Here's some news worth celebrating. Peter Foott's The Young Offenders, a huge hit at the Irish box office in 2016, is about to become a television series for BBC Three in association with RTÉ.
Starring Alex Murphy and Chris Walley as incorrigible idiots Conor and Jock, the film was loosely based upon a true story concerning a stash of cocaine that washed up on the Cork coast. The Young Offenders premiered to cacophonous chortles at last year's Galway Film Fleadh and – despite the chewy Cork accents – received excellent reviews in the US and the UK.
"It's the most perceptive comic portrait of the adolescent male since The Inbetweeners, but with a naturalism that is unexpectedly disarming," Wendy Ide wrote in the Observer.
The series, which reunites the original cast, comprises six episodes written by Foott. Hilary Rose, hilarious as Conor's fishmonger mother, is also back on board. The show will shoot in Cork and, as Rose explains, will not be softened or Anglicised by the people at the Beeb.
“Not in the slightest,” she told me. “We were concerned they would be concerned about the accents, but they weren’t. They liked what they saw in the film. It is set in Cork and it will be shot in Cork. That’s such a relief. Their history of commissioning is great.”
The recent history of BBC Three, now an online service, is, indeed, impressive. Phoebe Waller-Bridge's Fleabag, which premiered there before screening on BBC Two, became the most positively reviewed British comedy of 2016. In its earlier traditional incarnation, BBC Three launched such shows as Gavin and Stacey and Sharon Horgan's Pulling.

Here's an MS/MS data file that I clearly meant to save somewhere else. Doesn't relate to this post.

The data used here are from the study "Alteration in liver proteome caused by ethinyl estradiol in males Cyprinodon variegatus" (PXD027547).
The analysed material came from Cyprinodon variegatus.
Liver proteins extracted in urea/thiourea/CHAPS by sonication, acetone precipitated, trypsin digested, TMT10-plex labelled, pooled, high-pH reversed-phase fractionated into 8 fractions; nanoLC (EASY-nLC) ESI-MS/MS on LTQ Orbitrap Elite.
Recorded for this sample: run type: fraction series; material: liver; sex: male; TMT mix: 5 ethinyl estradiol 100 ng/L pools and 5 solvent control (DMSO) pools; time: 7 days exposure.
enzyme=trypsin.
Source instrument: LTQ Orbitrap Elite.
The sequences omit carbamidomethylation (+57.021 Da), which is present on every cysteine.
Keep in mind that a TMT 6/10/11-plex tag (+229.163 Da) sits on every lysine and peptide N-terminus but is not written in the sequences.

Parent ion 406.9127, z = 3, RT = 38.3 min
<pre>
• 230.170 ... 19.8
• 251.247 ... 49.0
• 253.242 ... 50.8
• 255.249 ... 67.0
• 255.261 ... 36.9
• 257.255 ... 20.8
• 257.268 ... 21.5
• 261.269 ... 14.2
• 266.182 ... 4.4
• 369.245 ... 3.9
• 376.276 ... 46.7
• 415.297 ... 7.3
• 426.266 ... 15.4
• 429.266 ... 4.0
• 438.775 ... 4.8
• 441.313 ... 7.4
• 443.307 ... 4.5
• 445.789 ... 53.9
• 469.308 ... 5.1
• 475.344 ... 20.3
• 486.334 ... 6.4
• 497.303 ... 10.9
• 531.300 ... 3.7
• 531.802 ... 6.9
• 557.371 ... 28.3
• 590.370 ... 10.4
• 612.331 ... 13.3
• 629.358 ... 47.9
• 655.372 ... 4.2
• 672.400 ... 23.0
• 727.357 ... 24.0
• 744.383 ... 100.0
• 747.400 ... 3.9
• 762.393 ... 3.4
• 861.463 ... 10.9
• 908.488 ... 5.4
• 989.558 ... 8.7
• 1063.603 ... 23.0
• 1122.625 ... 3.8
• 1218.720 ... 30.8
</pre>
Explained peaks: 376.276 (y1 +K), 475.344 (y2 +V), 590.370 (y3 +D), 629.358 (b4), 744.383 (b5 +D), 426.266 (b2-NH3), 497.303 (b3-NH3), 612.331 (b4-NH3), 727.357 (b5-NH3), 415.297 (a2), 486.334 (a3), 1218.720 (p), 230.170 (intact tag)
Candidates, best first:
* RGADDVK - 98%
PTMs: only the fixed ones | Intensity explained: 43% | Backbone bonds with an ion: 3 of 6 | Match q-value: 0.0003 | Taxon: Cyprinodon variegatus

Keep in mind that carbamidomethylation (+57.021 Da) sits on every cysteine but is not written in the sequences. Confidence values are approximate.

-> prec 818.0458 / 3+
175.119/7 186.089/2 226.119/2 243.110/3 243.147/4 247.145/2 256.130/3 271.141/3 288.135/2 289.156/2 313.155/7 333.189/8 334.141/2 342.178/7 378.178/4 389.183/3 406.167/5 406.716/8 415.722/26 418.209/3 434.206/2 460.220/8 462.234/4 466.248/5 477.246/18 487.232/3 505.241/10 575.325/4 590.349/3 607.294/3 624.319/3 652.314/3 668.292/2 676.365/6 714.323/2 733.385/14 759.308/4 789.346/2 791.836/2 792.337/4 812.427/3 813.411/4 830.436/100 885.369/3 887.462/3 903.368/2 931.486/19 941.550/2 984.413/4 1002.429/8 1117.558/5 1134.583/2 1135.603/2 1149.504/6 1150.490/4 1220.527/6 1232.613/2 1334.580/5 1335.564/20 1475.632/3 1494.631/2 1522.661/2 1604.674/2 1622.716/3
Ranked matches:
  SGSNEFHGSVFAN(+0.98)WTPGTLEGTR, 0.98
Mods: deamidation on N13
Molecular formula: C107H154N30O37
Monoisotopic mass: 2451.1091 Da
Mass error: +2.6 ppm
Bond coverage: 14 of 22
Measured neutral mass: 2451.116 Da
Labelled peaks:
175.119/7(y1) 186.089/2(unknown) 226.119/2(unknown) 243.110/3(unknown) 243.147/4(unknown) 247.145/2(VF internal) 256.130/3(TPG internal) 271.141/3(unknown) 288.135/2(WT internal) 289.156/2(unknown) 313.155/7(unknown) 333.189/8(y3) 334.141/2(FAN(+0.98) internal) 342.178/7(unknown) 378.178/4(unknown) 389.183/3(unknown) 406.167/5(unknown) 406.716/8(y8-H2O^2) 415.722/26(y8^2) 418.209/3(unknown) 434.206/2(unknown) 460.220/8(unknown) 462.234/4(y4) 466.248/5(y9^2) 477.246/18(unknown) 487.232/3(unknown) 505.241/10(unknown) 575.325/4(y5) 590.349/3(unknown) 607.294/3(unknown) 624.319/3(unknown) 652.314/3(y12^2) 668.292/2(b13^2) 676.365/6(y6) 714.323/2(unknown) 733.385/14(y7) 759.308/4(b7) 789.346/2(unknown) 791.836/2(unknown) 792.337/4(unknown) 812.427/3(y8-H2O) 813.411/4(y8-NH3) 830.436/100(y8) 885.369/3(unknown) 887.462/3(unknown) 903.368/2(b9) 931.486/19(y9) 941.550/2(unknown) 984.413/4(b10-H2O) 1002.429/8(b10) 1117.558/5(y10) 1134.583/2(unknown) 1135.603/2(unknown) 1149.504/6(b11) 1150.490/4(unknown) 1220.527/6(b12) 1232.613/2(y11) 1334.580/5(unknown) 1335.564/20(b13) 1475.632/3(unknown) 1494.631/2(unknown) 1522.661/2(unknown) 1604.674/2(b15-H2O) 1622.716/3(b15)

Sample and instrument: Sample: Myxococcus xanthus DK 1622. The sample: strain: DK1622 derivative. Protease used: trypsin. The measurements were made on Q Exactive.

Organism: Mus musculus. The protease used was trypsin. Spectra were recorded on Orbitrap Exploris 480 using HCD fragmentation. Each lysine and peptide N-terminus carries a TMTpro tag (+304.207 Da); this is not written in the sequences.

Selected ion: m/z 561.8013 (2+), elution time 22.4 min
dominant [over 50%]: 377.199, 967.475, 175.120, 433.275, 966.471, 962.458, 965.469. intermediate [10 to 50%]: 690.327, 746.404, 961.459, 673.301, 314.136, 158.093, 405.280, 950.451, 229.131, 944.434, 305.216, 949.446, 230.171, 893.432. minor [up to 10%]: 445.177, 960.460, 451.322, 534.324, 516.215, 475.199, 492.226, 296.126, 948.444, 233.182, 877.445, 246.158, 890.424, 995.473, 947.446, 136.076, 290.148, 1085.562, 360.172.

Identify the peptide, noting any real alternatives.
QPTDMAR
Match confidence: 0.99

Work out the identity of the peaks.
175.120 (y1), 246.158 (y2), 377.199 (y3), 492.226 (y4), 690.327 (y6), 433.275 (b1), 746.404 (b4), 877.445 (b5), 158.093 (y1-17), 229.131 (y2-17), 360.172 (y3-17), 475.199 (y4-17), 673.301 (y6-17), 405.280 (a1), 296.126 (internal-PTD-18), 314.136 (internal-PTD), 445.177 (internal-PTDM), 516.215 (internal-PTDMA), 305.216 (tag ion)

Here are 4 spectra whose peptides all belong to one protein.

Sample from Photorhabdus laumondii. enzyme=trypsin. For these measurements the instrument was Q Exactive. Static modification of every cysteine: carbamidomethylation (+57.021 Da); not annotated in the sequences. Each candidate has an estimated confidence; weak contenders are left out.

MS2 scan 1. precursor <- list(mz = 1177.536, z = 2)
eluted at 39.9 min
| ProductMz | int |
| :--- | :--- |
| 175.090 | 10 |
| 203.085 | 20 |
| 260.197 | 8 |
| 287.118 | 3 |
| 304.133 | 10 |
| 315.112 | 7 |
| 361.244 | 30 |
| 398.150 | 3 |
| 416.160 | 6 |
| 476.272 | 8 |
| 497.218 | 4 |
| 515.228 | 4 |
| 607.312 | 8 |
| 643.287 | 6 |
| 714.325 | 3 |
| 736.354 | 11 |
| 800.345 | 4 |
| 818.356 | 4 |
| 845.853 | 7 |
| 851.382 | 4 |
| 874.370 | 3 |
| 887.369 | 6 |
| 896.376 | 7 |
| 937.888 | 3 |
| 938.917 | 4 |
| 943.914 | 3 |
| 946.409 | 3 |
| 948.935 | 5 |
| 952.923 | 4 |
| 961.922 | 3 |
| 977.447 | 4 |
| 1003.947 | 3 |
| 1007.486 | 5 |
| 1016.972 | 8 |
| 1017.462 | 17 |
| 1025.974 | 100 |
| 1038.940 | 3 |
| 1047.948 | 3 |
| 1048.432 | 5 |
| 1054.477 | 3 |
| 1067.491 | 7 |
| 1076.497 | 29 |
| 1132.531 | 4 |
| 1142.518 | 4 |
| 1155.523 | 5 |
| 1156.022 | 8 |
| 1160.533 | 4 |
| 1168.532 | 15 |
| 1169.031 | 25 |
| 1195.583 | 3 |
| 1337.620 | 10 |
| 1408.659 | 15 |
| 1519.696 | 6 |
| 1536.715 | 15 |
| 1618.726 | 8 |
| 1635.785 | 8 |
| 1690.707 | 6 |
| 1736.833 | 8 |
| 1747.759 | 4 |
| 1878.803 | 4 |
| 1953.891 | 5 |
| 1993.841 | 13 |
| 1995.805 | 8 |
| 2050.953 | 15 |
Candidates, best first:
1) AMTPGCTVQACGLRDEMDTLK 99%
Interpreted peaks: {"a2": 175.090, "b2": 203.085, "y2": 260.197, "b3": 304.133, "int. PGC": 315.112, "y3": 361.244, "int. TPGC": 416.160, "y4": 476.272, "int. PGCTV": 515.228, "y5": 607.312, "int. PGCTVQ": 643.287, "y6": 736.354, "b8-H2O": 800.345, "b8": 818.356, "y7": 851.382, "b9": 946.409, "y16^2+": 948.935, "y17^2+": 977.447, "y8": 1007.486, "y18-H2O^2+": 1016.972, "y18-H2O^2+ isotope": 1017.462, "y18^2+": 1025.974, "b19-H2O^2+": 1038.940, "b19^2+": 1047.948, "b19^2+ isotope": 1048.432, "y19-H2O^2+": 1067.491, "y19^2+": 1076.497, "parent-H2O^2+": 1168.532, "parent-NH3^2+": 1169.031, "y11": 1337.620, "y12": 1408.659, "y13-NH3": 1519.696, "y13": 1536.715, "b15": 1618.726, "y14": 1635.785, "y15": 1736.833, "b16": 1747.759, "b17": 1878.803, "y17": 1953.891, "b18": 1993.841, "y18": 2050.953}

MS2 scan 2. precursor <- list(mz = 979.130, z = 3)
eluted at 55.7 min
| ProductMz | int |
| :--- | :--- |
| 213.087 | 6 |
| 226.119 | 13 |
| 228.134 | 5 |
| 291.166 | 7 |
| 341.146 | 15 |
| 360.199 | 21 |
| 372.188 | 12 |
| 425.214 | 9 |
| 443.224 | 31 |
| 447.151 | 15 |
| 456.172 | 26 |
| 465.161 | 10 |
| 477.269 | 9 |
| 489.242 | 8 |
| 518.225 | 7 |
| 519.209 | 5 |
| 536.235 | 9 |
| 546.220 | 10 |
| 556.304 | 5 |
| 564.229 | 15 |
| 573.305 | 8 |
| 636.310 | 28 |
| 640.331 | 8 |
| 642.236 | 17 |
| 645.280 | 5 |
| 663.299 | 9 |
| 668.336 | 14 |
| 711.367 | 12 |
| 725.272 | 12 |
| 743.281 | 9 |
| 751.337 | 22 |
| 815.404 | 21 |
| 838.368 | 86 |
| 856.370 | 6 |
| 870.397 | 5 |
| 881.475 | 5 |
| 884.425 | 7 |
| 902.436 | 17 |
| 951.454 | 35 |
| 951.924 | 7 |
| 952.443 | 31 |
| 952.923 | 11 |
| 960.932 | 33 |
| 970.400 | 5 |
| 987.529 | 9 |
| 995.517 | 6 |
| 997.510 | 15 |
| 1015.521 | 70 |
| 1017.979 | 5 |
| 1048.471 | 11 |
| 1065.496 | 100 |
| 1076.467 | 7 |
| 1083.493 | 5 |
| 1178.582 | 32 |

"It's incredibly exciting to be able to work with the BBC and with RTÉ to bring these characters back to the screen," Peter Foott said. "They have been so supportive of the project and will be a wonderful home for it. The public response to the film, and specifically the characters themselves, was just so overwhelming that we really felt there were a lot more stories to tell."
The series goes into production this summer. “The BBC were all over it,” Rose said. “They wanted it done really fast.”
There is a long history of films that became successful TV series. In recent years, Shane Meadows's This is England expanded from a film into a televisual history of late 20th century working-class culture. The TV series of Friday Night Lights received more acclaim than the film from which it was derived. The sitcom version of M*A*S*H famously lasted longer than the Korean War itself. It is, however, quite unusual for a film to shift media so quickly and with so few apparent alterations.
Veterans of The Republic of Telly, Foott and Rose (who are married out here in the real world) seem undaunted by the challenge.
“Yes, we come from a TV background. So it seemed like a natural progression,” she said. “We won’t need to change much. We have some great storylines planned.”